How I Do It: Composting Green Waste - The Edge from the National Association of Landscape Professionals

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How I Do It: Composting Green Waste

Photo: Sun Valley Landscaping

How often does your company have to haul away piles of green waste from a job to a dumpsite? One alternative is to start composting your green waste.

Sun Valley Landscaping, based in Omaha, Nebraska, has been turning their green waste into compost for over 10 years. They sell their compost from their supply yard and use it on their own projects.

“Composting absolutely offers savings!” says Eric Walker, Sun Valley’s supply yard manager. “It saves tons of time and money for our landscape division since our crews do not have to take extra trips to a dumping facility so it saves quite a bit on the bottom line. Once we have the final product, we are able to monetize it by selling it. What we’ll do is source a loamy soil from various enterprises and have that brought in to our facility. We’ll then mechanically screen the compost and mix it with the soil in-house for our topsoil with compost blend. So we’re able to stretch out our costs and multiply our revenue on the top line.”

Composting Process

Composting helps break down organic matter by creating an ideal environment for microbes to do their work. It is a valuable soil amendment that can improve soil characteristics.  

Photo: Sun Valley Landscaping

The length of time for the composting process depends on the carbon-to-nitrogen ratio, surface area of particles, aeration, moisture and temperature. A ratio of about 30:1 is ideal for the activity of the microbes in the compost. Because the organisms breaking down the organic materials require large amounts of nitrogen it’s important to add other materials that supply nitrogen for rapid and thorough decomposition.

Walker says they mostly put herbaceous waste like grass clippings and leaves in their pile.

“We avoid pine needles due to the acidity and other woody materials such as branches and wood chips due to the low mineral content and time for it to break down,” Walker says.  

As microorganisms decompose the organic materials, the temperature in the pile rises dramatically. The center of a properly made heap should reach a temperature of 110 to 140 degrees F in four to five days.

According to the Missouri Botanical Garden, piles smaller than three feet cubed (27 cu. ft.) will have trouble holding heat, while piles larger than five feet cubed (125 cu. ft.) don’t allow enough air to reach the microbes at the center. These proportions are important only if your goal is a fast, hot compost.

Moisture also helps speed up the decomposition process. If you can squeeze the compost and a few drops of water can come out, the pile has enough moisture.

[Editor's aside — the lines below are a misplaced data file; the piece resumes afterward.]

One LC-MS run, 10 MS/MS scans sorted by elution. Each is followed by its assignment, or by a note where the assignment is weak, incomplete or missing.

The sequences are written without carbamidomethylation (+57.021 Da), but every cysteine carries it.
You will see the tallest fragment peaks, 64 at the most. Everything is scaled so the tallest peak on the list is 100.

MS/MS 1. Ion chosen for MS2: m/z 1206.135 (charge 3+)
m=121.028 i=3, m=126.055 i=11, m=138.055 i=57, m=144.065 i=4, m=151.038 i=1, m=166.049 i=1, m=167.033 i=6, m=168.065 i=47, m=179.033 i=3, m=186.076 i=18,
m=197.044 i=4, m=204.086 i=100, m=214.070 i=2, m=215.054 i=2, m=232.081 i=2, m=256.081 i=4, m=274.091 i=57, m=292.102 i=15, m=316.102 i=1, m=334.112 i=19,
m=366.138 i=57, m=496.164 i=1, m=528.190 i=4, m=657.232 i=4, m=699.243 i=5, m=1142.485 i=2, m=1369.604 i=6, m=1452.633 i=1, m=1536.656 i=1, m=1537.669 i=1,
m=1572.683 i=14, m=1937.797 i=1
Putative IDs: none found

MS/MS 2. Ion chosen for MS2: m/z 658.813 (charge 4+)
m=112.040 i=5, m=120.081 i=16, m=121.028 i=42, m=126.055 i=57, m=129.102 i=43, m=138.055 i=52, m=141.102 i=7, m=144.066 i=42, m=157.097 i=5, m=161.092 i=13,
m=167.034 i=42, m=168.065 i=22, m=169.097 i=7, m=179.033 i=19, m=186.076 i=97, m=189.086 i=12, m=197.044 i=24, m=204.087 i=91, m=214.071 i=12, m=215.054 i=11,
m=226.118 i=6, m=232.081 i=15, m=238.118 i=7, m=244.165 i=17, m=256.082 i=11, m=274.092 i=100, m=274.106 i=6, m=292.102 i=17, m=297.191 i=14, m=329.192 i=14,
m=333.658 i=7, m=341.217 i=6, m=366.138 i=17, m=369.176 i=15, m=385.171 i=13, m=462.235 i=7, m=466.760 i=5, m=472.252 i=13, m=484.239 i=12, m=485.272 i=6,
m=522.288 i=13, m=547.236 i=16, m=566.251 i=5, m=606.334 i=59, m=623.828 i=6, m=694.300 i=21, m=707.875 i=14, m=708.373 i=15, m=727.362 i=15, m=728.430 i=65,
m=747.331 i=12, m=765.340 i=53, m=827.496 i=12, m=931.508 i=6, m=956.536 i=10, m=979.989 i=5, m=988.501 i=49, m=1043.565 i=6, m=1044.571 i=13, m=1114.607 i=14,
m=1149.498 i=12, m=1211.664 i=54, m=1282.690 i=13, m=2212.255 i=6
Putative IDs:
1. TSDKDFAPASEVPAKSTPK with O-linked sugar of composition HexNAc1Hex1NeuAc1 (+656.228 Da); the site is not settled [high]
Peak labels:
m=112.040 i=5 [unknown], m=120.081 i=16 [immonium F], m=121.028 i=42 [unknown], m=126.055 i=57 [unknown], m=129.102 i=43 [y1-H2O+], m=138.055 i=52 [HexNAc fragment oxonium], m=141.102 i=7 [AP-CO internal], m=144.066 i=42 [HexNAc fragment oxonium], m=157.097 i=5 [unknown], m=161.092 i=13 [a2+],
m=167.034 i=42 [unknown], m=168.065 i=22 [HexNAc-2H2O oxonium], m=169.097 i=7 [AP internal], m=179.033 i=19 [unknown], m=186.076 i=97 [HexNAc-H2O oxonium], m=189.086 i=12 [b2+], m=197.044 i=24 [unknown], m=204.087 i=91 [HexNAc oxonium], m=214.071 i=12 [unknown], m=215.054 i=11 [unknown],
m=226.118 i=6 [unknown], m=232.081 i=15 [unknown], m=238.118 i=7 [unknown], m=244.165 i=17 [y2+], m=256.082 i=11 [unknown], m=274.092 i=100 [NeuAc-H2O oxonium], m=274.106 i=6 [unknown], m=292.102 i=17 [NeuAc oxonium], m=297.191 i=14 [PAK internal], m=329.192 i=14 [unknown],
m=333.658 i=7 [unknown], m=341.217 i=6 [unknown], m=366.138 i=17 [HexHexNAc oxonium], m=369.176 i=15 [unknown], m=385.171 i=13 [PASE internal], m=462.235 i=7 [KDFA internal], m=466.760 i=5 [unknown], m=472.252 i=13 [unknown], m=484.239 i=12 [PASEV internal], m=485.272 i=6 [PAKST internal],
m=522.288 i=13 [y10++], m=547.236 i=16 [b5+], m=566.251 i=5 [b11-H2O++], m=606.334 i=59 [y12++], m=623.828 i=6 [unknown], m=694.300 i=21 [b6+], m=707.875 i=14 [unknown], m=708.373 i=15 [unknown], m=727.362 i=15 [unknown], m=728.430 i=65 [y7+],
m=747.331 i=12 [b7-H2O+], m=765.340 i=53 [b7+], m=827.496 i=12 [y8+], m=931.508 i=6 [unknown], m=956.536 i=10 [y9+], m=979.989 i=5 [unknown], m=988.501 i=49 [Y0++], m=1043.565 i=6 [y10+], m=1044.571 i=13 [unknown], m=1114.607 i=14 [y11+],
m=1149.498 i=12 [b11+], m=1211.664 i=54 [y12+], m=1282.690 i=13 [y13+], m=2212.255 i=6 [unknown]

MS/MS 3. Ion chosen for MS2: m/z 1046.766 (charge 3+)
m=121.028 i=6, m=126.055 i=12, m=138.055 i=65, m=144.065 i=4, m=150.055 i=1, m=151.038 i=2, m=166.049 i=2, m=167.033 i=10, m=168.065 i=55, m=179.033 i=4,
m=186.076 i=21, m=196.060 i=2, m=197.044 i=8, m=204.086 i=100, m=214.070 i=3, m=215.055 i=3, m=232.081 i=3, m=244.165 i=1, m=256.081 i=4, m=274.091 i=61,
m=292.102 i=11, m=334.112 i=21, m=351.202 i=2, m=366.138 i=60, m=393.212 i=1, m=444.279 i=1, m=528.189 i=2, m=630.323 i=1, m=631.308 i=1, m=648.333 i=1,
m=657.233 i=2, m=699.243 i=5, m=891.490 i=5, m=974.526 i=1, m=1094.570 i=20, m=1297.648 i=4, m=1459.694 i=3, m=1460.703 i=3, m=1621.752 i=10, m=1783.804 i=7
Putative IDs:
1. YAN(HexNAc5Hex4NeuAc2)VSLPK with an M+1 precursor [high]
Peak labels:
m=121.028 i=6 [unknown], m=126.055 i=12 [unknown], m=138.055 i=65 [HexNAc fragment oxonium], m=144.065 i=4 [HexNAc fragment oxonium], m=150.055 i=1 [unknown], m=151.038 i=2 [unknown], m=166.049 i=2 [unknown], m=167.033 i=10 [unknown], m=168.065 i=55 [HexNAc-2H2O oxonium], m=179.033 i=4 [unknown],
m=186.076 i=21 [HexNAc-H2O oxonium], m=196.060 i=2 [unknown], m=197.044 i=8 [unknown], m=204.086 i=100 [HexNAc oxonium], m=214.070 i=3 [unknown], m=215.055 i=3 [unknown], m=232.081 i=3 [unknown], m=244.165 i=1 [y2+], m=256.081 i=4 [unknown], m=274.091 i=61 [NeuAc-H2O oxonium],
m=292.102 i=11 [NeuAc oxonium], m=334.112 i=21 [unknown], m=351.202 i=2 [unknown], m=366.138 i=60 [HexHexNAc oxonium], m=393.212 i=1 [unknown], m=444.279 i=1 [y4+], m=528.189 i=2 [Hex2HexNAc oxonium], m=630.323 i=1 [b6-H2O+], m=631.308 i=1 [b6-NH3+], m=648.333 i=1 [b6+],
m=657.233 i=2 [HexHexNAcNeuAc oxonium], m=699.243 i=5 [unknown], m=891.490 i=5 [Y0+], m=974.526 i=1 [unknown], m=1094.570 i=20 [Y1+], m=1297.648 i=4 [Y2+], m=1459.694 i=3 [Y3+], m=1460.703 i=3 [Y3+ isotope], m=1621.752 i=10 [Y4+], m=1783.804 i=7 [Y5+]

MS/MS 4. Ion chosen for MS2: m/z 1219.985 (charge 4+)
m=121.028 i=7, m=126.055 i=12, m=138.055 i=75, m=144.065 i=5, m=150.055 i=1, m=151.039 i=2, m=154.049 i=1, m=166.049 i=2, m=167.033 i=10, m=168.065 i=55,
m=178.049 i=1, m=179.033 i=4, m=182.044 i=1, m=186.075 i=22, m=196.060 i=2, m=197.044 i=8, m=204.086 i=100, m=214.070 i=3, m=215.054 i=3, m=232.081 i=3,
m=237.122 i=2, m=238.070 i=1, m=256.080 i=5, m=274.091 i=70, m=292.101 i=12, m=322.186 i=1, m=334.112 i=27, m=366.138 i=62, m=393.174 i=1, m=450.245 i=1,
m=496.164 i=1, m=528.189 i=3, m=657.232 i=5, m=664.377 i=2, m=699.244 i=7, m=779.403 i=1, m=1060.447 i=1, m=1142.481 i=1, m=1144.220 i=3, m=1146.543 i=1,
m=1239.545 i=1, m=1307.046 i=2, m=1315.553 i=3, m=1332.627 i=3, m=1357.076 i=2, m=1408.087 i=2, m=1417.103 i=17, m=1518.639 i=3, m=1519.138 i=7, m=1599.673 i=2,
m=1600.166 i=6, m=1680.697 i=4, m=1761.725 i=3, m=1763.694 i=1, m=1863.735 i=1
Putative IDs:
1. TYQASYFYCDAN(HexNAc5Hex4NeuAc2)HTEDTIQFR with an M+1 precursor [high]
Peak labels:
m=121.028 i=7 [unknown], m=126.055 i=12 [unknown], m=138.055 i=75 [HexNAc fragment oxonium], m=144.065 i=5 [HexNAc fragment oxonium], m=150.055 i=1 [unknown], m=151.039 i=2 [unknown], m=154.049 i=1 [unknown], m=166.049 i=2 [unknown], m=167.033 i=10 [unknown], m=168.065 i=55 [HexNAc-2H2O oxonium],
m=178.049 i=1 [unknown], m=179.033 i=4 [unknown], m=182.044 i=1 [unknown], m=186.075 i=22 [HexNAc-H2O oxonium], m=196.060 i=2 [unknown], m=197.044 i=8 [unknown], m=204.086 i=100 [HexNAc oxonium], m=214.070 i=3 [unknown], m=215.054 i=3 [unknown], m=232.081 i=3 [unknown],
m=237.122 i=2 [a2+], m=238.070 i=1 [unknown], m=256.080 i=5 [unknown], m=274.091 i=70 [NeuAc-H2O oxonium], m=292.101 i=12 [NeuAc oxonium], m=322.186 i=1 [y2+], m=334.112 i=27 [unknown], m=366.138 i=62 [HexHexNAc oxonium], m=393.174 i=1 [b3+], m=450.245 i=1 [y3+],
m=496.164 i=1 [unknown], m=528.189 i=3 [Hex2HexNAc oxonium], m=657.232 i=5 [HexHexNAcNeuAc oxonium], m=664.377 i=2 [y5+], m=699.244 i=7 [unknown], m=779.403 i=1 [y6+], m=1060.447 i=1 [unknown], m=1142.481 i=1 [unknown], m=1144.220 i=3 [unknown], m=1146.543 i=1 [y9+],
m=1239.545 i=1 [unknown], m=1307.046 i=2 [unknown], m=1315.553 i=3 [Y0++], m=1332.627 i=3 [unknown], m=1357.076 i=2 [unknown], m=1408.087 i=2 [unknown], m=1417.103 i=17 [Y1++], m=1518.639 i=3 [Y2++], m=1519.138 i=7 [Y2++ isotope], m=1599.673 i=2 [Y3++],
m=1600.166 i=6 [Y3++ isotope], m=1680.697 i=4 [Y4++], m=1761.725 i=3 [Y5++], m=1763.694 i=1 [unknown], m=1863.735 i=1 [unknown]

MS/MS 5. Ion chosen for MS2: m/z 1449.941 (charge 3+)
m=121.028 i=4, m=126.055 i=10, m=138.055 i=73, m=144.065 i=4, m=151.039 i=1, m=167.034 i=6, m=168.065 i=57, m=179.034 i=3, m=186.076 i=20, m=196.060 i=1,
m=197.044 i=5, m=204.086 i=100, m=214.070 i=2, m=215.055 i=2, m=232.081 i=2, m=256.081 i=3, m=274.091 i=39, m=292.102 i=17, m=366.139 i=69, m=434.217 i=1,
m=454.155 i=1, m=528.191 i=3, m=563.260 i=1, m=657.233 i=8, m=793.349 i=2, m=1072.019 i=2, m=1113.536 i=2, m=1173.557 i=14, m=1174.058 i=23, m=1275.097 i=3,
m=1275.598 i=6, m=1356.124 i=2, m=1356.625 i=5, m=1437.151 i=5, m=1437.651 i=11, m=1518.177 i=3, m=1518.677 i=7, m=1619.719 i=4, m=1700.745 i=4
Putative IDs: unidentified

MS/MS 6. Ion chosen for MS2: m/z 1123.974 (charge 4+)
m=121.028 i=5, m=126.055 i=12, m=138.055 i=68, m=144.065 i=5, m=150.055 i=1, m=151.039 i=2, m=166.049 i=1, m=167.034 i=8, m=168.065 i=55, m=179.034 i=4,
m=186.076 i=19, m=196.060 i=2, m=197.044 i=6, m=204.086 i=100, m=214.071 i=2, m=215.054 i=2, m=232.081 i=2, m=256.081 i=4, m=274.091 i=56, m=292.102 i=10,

“It can certainly be challenging keeping the heap performing properly,” Walker says. “Moisture can be the biggest hindrance during the dry season. During dry spells, we’ll supplement by filling a tank with water and dispersing it onto the piles.”

The heating in the pile kills some of the weed seeds and diseases. However, this happens only in the center with the most intense temperatures. In cooler sections toward the outside of the pile, some weed seeds or diseases can survive. Proper turning is important to heat all parts of the pile.

“We’ve learned the hard way to consistently turn the piles to make sure air is reaching the whole pile,” Walker says. “It is definitely a headache when you go into a pile that has sat too long and it’s turned into a tacky, sticky mess.”

Photo: Sun Valley Landscaping

Walker says they use skid loaders and front-end loader to turn the piles.

“Best practices are to keep a watchful eye on what is being put into it, turn the pile regularly for air distribution, and maintain moisture and temperatures within the ideal range,” Walker says.

Fast composting may produce good compost in three to eight weeks. Traditional composting methods will produce a product in three to nine months, depending on the types of organic materials used, temperatures, and how often the compost is turned. Compost is ready to use when it is dark and crumbly, and you are not able to recognize the original composted items.

“The advice I would give to landscape professionals is to do it wholeheartedly with a plan or business model in mind, meaning having a dedicated zone or area for the waste and ample space for moving the piles as it matures, dedicated staff that are vigilant in properly maintaining the piles, and ultimately have a plan for it when it is ready by either using it for jobs or selling or donating to the community if there is a surplus,” Walker says.

Jill Odom

Jill Odom is the senior content manager for NALP.